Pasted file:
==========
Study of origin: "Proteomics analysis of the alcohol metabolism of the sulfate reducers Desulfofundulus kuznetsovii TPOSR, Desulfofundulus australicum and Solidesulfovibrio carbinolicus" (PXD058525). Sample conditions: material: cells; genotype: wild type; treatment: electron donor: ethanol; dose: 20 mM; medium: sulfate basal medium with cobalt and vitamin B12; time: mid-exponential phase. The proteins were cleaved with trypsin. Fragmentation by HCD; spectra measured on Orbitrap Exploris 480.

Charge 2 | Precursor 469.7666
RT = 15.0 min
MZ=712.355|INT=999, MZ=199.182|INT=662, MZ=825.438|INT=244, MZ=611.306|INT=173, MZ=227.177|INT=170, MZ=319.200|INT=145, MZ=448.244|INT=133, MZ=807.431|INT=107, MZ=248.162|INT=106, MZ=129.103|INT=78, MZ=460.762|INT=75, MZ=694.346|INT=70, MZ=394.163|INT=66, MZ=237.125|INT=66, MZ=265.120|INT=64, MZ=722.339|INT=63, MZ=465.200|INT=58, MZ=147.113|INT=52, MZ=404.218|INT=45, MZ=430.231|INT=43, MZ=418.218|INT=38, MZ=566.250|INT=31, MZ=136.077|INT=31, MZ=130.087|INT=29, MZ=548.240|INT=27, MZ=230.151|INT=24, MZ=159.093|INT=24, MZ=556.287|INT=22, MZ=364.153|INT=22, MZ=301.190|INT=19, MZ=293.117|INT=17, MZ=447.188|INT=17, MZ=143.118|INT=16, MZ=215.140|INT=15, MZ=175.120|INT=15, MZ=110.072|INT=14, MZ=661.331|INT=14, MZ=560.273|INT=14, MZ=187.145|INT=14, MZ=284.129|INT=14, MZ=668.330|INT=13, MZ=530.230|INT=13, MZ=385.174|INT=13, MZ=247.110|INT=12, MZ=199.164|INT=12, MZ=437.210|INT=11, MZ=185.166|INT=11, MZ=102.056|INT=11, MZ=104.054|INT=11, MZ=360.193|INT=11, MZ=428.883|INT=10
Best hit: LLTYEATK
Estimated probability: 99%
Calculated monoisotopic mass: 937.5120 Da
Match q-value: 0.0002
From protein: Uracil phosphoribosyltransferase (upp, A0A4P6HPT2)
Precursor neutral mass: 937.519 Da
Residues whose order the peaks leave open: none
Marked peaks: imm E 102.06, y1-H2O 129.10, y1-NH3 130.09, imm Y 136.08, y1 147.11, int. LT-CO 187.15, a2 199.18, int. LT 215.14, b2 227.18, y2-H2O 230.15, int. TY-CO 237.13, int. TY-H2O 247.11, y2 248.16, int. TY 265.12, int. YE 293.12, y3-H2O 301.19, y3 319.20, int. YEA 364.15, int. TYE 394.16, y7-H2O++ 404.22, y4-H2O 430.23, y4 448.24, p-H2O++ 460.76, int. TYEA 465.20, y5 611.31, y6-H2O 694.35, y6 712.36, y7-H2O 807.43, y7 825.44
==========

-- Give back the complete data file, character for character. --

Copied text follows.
Study of origin: "Proteomics analysis of the alcohol metabolism of the sulfate reducers Desulfofundulus kuznetsovii TPOSR, Desulfofundulus australicum and Solidesulfovibrio carbinolicus" (PXD058525). Sample conditions: material: cells; genotype: wild type; treatment: electron donor: ethanol; dose: 20 mM; medium: sulfate basal medium with cobalt and vitamin B12; time: mid-exponential phase. The proteins were cleaved with trypsin. Fragmentation by HCD; spectra measured on Orbitrap Exploris 480.

Charge 2 | Precursor 469.7666
RT = 15.0 min
MZ=712.355|INT=999, MZ=199.182|INT=662, MZ=825.438|INT=244, MZ=611.306|INT=173, MZ=227.177|INT=170, MZ=319.200|INT=145, MZ=448.244|INT=133, MZ=807.431|INT=107, MZ=248.162|INT=106, MZ=129.103|INT=78, MZ=460.762|INT=75, MZ=694.346|INT=70, MZ=394.163|INT=66, MZ=237.125|INT=66, MZ=265.120|INT=64, MZ=722.339|INT=63, MZ=465.200|INT=58, MZ=147.113|INT=52, MZ=404.218|INT=45, MZ=430.231|INT=43, MZ=418.218|INT=38, MZ=566.250|INT=31, MZ=136.077|INT=31, MZ=130.087|INT=29, MZ=548.240|INT=27, MZ=230.151|INT=24, MZ=159.093|INT=24, MZ=556.287|INT=22, MZ=364.153|INT=22, MZ=301.190|INT=19, MZ=293.117|INT=17, MZ=447.188|INT=17, MZ=143.118|INT=16, MZ=215.140|INT=15, MZ=175.120|INT=15, MZ=110.072|INT=14, MZ=661.331|INT=14, MZ=560.273|INT=14, MZ=187.145|INT=14, MZ=284.129|INT=14, MZ=668.330|INT=13, MZ=530.230|INT=13, MZ=385.174|INT=13, MZ=247.110|INT=12, MZ=199.164|INT=12, MZ=437.210|INT=11, MZ=185.166|INT=11, MZ=102.056|INT=11, MZ=104.054|INT=11, MZ=360.193|INT=11, MZ=428.883|INT=10
Best hit: LLTYEATK
Estimated probability: 99%
Calculated monoisotopic mass: 937.5120 Da
Match q-value: 0.0002
From protein: Uracil phosphoribosyltransferase (upp, A0A4P6HPT2)
Precursor neutral mass: 937.519 Da
Residues whose order the peaks leave open: none
Marked peaks: imm E 102.06, y1-H2O 129.10, y1-NH3 130.09, imm Y 136.08, y1 147.11, int. LT-CO 187.15, a2 199.18, int. LT 215.14, b2 227.18, y2-H2O 230.15, int. TY-CO 237.13, int. TY-H2O 247.11, y2 248.16, int. TY 265.12, int. YE 293.12, y3-H2O 301.19, y3 319.20, int. YEA 364.15, int. TYE 394.16, y7-H2O++ 404.22, y4-H2O 430.23, y4 448.24, p-H2O++ 460.76, int. TYEA 465.20, y5 611.31, y6-H2O 694.35, y6 712.36, y7-H2O 807.43, y7 825.44